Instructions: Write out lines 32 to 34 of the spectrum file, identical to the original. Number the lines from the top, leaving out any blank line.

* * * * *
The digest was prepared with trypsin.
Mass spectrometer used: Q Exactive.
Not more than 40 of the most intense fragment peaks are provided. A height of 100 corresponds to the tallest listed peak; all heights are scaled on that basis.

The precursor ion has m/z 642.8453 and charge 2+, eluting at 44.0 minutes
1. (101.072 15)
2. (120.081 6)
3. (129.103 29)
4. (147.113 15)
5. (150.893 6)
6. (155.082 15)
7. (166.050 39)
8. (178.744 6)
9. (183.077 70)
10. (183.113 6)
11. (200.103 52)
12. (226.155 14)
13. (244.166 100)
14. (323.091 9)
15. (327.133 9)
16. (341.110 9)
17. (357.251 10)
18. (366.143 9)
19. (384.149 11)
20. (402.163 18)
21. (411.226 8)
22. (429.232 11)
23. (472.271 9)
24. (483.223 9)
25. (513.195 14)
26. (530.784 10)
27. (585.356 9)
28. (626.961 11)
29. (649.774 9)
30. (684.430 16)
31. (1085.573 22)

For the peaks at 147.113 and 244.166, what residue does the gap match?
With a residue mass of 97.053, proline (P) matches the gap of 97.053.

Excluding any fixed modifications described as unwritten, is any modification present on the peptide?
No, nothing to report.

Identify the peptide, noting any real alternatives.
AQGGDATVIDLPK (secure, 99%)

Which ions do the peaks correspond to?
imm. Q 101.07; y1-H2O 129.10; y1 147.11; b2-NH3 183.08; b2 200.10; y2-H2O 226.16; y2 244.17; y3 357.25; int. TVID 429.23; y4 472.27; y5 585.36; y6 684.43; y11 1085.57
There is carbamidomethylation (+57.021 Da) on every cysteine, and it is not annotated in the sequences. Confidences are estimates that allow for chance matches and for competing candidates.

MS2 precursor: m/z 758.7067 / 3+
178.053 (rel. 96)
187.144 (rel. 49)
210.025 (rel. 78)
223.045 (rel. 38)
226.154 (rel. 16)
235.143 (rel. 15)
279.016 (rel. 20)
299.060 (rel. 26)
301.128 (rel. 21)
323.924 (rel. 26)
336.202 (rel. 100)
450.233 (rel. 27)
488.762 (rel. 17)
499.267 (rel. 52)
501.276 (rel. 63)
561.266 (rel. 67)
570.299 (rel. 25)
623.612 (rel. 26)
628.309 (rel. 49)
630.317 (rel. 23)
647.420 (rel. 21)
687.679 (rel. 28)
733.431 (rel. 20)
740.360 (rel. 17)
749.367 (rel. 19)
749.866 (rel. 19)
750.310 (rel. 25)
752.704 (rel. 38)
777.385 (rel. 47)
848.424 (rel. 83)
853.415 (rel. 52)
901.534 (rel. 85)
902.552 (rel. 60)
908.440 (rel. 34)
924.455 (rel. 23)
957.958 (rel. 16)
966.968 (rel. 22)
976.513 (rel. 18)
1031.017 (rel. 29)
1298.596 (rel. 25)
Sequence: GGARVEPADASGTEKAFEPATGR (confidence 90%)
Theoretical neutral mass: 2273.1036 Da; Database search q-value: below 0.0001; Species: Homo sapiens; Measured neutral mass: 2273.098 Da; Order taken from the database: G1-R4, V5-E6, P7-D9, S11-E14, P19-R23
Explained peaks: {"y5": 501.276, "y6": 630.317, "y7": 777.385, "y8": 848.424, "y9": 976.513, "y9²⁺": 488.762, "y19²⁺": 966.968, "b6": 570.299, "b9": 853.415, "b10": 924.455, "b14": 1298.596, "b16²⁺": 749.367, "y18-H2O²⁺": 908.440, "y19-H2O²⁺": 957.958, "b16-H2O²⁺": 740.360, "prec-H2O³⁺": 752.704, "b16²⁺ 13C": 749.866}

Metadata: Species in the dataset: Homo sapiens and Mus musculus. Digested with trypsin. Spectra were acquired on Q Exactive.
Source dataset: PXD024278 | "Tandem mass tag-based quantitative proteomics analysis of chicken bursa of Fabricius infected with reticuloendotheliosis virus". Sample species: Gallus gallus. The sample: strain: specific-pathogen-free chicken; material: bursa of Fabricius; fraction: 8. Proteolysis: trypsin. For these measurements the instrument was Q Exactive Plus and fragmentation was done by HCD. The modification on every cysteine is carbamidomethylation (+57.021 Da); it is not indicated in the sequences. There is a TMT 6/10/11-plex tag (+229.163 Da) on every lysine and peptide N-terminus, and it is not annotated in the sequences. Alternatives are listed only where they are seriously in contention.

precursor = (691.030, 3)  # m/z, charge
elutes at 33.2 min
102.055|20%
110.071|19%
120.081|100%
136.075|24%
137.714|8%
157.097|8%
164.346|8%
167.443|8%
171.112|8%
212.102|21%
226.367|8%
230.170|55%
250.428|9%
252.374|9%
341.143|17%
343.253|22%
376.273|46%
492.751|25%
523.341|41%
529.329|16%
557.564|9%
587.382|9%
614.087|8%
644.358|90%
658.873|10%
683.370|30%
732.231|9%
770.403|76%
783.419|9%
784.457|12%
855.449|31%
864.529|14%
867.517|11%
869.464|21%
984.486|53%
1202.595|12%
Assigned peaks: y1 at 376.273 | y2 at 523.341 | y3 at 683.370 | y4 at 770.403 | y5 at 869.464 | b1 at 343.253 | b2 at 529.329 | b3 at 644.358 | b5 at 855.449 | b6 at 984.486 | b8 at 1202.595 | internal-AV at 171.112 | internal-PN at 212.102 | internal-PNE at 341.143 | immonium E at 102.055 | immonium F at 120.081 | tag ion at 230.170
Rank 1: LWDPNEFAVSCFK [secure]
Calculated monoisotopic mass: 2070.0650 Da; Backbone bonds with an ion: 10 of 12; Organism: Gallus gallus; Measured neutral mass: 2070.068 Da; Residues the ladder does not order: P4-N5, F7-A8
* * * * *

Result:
28. (626.961 11)
29. (649.774 9)
30. (684.430 16)